PANAMA CITY (AFP) - Panama on Sunday (June 26) declared its century-old canal open to a new generation of supersized cargo ships after years of massive expansion works aimed at boosting its cut from burgeoning US-Asia trade.
A giant Chinese-chartered freighter made its way along the 80-km waterway linking the Atlantic and Pacific oceans.
Its passage was to show off the third, wide shipping lane and gargantuan locks built into the canal accommodate vessels of its class, known as Neopanamax, or New Panamax, ships.
The freighter's horn bellowed out triumphantly several times over a pyrotechnic inauguration ceremony attended by VIPs and thousands of ordinary Panamanians, triggering applause and cheers.
President Juan Carlos Varela, who has hailed the renovated canal as "the route that unites the world," led the celebrations, set up alongside new locks near where the canal exits into the Pacific.
He stood on stage with dignitaries including Chilean President Michelle Bachelet, all wearing white, while the ship nearby towered over them, as Panama's national theme played.
Varela, in a speech to the crowd, admitted he had not backed the canal's expansion initially, before becoming president.
But as leader, he said, he recognized it would deliver "a better future" for the country.
The United States - builder of the original canal, which opened in 1914 and is still in operation alongside the additions - was represented at the ceremony by Jill Biden, the wife of the US vice president.
The United States and China are the two most frequent canal users.
The expansion work was carried out since 2007 and finished two years late at a cost of at least US$5.5 billion (S$7.5 billion).
Labor disputes and friction between the government and the European consortium that carried out the project dogged the work. Still outstanding are demands by the consortium for costs overruns of hundreds of millions of dollars.
Sunday's celebrations concentrated on the achievement though, which promises to double the volume of cargo passing through the Panama Canal, and allows it to take 98 percent of ships on the oceans.
Neopanamax freighters can carry up to three times the cargo of older and smaller Panamax ships. Cruise ships built to the same dimensions typically double the number of passengers of the previous iteration.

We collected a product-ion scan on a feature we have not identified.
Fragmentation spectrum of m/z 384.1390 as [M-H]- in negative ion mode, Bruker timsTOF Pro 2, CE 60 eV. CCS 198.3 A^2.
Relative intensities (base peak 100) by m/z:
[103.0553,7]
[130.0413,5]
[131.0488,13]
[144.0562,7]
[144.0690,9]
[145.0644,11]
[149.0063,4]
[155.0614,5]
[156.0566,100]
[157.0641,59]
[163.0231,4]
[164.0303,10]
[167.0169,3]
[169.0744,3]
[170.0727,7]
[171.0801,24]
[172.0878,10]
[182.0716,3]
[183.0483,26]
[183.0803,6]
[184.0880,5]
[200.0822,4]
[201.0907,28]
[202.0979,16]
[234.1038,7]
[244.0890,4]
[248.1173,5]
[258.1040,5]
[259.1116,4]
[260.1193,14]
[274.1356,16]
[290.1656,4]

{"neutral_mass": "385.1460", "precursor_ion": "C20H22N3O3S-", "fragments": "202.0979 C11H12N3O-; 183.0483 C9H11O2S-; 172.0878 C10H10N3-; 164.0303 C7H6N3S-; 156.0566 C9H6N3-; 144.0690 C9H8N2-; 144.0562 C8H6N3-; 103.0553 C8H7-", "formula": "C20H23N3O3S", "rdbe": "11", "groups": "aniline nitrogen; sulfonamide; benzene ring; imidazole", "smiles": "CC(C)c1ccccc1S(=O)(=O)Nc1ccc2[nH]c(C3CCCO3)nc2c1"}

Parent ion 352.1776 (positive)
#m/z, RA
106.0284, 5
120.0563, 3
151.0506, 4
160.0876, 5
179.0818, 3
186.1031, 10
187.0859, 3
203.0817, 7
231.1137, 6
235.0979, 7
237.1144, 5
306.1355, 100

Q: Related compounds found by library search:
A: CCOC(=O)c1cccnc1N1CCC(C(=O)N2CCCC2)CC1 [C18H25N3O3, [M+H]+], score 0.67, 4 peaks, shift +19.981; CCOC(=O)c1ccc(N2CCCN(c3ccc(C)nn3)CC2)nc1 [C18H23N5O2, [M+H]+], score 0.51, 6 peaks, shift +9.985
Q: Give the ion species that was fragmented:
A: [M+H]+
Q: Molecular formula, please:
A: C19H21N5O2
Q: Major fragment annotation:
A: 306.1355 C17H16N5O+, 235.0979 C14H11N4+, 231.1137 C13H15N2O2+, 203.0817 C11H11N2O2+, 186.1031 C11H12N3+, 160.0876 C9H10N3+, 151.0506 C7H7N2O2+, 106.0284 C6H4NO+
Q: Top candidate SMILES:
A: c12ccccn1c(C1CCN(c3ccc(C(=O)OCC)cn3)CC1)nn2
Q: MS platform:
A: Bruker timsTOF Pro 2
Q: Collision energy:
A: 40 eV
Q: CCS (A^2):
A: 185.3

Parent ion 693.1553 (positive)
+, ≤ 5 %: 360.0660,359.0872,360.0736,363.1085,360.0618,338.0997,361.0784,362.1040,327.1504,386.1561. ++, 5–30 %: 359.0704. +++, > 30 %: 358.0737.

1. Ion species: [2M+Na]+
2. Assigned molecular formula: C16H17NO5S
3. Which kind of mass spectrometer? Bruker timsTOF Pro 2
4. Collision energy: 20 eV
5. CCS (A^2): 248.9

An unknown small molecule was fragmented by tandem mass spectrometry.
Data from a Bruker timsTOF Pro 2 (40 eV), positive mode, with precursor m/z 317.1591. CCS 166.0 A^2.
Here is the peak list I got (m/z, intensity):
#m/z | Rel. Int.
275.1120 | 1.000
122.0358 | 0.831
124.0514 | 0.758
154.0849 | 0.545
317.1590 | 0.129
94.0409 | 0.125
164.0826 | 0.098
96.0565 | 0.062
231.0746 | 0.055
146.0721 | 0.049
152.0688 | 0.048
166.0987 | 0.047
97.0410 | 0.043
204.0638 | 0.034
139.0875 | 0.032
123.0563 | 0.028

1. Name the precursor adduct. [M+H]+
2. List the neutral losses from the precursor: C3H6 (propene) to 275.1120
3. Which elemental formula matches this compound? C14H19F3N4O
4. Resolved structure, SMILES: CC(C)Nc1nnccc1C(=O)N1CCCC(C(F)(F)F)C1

The expansion will also allow Panama to lure gargantuan liquified natural gas (LNG) tankers.
For the canal, they represent a lucrative and untapped segment of the shipping market whose importance has grown with the development of US exports of natural gas from shale, most of which head to Japan and South Korea.
Panama's plan is to triple the $1 billion in revenue it currently gets from canal shipping fees.
However, that goal might still be a decade away, according to officials from the Panama Canal Authority, the autonomous government agency that runs the waterway.
For some, Panama might have been overly ambitious in calculating how fast it will see its investment pay off, particularly amid world shipping prices that have dropped due to capacity oversupply.
"Everybody is always overly optimistic," said Peter Shaerf, deputy chairman of Seaspan Corporation, a container ship group with a fleet of 100 vessels, more than half of which are Neopanamaxes.
But, he told AFP on Saturday, the canal itself is "one of the engineering wonders of the world" and it "will have a huge impact on trade."
For Panama, the feat is a source of national pride, symbolising the country's enviable modernity compared to neighbors, and its consistently high economic growth.
The government hopes the glitz and historical nature of the broadened canal will help overshadow the blow the country took to its reputation this year with the "Panama Papers" scandal.
Revelations of offshore companies started by a Panama law firm, and used by the world's rich and influential to dodge taxes and stash assets, have become the first thing many people think of when the Central American nation is mentioned.
But the canal, and the work to develop it for modern trade, is "the real face of Panama," Jorge Quijano, the Panama Canal Authority chief, told AFP this week.